The Westminster Accounts: weak regulations, no consequences - how Britain's system fails us

The Westminster Accounts: weak regulations, no consequences - how Britain's system fails us

When you think about corruption in politics, the images formed are of shady deals, the handing over of suitcases of cash in the Kremlin or some other faraway place. In Britain, there is a mentality of exceptionalism; no corruption could ever happen here, not in the birthplace of liberal democracy. And yet it does happen time and time again. We have seen it with the cash for honours scandal, we've seen it with the expenses scandal, and we've seen it with partygate, Dominic Cummings, and the whole Boris Johnson debacle.

This country is not free from corruption; it's just that it is at the heart of its culture. It is built-in and packaged up as plain old politics. It is so ingrained that the people perpetrating this public offence can't see that it's wrong; they wring their hands and apologise through their teeth, and that's only after pretending it didn't happen in the first place.

The conservative party seems especially adept at looking the other way. Either that, or they are all complicit. It seems the preparatory school upbringing fosters a sense of superiority that hangs around like a bad smell through adolescence and into adulthood, it's the smell of entitlement, and I'm told it's distinguishable from bullshit.

Corruption has seeped in through the in-trading of favours which has been a staple between influential individuals in Westminster for centuries. Whether it's getting mates into a safe seat, trading assets in return for political favours, or using political clout to manipulate the public narrative, Westminster is by no means free from corruption.

That is the problem with Westminster; it is still heavily rooted in an archaic system of patronage and cronyism, where those with suitable connections and influence can get away with almost anything.

As a person living in this country, it is humiliating.

The public is always the brunt of the "joke". We are held to ransom for our trust in the system. And, at no point has anyone in the palace ever been held to account for their misdeeds. There has been no inquiry, no one has faced a court, and no one has paid their dues; except, of course, we the taxpayers, who have had to foot the bill for all of it.

The newest corruption story is, of course, the revelation of the Westminster Accounts; a summary of all the side hustles and shady transactions that occur in the ivory tower of Westminster.

The summary is damming.

Oh, there are some innocent engagements on there; public speaking and consulting are benign enough. But, then we come to the thousands of pounds paid by private investment firms and companies for seemingly no reason - or what would seem like no reason until you looked at where they sit in the halls of power.

MPs had received large payments from private companies and investment firms - money accepted without question and justification - on top of the salaries they had already received for their ministerial duties.

To make matters worse, it was unclear whether the MPs who had accepted the payments had done so for their own benefit or to vote or help enact policies that were not necessarily in the constituents' best interests.

The bottom line is that MPs are getting paid by companies to vote or enact policies that may go against their constituents' best interests, all the while collecting their minister paycheck to serve in their constituencies' best interests.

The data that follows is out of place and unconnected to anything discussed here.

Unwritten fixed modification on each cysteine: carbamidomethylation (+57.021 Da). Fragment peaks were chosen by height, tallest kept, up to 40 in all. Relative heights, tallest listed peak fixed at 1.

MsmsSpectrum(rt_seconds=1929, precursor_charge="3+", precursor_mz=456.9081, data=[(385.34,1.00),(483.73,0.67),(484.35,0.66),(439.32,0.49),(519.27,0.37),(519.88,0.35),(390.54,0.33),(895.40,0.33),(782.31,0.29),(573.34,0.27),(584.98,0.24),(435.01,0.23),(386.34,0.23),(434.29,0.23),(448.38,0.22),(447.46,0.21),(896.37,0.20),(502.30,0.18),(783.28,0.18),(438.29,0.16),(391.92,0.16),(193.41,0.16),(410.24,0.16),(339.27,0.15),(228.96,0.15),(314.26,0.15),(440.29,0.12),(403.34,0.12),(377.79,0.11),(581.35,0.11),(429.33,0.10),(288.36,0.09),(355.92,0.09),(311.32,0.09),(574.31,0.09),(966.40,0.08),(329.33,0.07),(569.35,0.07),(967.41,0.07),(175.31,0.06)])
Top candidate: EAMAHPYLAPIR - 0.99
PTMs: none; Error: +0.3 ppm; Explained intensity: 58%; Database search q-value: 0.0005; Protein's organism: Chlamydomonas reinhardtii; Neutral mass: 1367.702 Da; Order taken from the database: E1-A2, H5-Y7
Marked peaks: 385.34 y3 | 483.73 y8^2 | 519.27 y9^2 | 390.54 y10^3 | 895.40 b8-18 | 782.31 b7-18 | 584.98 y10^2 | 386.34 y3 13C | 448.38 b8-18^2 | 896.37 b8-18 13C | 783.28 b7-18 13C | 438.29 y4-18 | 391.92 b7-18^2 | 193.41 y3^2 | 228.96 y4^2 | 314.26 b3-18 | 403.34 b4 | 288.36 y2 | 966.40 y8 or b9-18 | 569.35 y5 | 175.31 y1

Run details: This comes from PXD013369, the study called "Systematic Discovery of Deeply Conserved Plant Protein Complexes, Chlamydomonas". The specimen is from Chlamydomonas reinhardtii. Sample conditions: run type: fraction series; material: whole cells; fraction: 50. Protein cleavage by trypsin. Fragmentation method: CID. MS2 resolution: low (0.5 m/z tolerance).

The Westminster Accounts scandal revealed the deep-seated corruption behind the scenes in British politics.

It exposes a rancid rot in the British government, which has quite probably festered for decades.

And that's my point.

In our frustration, we will shake our heads and shout about it at the dinner table. But we will forget it all by spring. We will say, "it is a broken system, but it's the best we've got". We will vote Conservative despite clamouring against corruption.

Not you and me. But our parents; Our friends; Our neighbours - anyone who digests The Daily Mail or consumes the BBC's beams.

Because the media control the narrative; They suggest what to think and act on our behalf.

If they don't propagate important revelations, who hears them?

If they don't hold the government to account in print, TV, or video, who does?

The sick reality of Britain is that most media outlets are owned by wealthy individuals and corporations that benefit from the status quo; a status quo that includes the corruption at Westminster.

Therefore, they aren't interested. Instead, the media chooses to focus on more sensationalist stories that don't necessarily delve deeply into crucial topics and instead serve to bolster public opinion.

Yes, we have the BBC, which has often done a fine job of challenging the government. We all remember Jeremy Paxman, Andrew Neil, and Andrew Marr. But Paxman retired, and Neil and Marr moved on. Besides, Sky News, a competitor, broke the Westminster Accounts story, so of course, the BBC can't credit that.

And so it goes ever on.

As long as there are no consequences, MPs will cross ethical and legal lines to win an advantage; for power or money, at our expense. It is a mockery of our democracy, our values, and our trust.

We need stricter regulations.

We need stronger accountability.

We need more brutal consequences.

That starts with me, that starts with you.

Will you vote for a party that has engaged in corruption? Definitely not.

But will you forget by spring?

Sean Ryan
Sean Ryan

PhD in Chemical Engineering. Interests in politics, society and economics. Born in Manchester, living in London. Loves to experience different cultures and indulge in different viewpoints.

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